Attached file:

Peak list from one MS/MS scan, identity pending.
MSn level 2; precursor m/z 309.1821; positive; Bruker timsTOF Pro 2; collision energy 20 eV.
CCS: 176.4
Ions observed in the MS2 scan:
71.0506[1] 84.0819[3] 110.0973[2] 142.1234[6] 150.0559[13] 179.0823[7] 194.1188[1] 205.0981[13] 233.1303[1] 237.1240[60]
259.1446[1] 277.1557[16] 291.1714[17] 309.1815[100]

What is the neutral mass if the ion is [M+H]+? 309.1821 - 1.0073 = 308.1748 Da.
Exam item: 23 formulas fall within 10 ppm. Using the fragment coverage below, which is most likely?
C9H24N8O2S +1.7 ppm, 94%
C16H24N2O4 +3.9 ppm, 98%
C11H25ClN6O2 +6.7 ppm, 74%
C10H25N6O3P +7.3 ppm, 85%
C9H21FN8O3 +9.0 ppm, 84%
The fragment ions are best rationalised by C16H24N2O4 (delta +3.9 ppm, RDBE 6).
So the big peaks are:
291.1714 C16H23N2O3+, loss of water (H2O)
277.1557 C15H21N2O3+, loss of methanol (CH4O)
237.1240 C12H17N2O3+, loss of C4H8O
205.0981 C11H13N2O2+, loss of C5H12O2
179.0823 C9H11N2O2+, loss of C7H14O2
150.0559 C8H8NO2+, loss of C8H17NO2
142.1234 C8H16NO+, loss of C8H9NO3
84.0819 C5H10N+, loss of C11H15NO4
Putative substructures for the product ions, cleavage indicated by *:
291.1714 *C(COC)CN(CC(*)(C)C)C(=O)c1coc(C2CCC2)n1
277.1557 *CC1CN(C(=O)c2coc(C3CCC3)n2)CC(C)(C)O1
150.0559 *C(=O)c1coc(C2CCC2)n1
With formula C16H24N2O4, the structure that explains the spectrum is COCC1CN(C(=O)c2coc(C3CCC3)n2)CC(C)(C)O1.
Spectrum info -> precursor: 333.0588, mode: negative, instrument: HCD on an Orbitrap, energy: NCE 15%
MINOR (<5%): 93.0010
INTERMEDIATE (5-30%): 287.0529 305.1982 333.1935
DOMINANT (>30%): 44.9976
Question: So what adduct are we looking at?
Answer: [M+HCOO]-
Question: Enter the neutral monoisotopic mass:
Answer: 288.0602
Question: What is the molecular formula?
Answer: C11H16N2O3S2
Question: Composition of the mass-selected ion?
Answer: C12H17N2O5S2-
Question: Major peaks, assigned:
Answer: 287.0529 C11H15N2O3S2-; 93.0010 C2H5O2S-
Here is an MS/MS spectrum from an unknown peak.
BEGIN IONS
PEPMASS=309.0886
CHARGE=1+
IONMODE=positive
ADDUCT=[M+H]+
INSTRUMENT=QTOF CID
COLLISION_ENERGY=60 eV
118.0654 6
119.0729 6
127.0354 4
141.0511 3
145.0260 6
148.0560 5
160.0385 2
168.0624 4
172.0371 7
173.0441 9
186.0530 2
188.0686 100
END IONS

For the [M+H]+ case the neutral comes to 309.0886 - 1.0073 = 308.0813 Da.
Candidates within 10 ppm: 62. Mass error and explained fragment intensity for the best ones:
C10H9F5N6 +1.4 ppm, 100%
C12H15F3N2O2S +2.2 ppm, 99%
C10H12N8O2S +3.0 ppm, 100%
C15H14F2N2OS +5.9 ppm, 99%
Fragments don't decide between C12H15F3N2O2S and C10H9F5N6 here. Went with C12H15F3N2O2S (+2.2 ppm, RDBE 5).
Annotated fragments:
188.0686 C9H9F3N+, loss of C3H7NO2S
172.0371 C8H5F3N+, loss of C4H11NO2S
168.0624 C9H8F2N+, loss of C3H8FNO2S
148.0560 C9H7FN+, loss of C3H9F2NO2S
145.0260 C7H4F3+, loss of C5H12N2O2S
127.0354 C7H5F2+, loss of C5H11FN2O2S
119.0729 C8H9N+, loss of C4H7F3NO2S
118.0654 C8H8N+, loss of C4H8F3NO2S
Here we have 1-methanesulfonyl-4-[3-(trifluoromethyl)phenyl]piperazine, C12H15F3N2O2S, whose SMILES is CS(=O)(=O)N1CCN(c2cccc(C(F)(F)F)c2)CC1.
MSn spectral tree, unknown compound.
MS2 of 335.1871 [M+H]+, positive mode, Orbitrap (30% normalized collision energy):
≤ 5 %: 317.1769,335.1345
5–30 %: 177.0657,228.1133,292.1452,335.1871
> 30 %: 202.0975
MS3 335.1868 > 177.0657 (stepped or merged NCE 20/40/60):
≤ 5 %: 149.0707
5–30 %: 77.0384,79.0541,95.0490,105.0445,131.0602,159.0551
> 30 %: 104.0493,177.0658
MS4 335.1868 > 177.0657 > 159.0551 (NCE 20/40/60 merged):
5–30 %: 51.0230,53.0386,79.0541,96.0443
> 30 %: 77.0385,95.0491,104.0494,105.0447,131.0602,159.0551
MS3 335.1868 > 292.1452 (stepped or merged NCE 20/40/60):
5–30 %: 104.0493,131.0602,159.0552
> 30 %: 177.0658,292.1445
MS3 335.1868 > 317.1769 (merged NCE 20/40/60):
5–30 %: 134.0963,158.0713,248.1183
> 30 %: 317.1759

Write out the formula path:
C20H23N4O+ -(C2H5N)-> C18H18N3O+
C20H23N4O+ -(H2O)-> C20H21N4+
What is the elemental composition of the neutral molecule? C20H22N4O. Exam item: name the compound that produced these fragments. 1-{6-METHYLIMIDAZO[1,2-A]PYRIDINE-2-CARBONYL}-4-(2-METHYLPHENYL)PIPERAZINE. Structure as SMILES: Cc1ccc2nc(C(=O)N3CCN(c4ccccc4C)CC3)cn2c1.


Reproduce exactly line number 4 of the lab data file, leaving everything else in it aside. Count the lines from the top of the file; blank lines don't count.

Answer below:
Ions observed in the MS2 scan: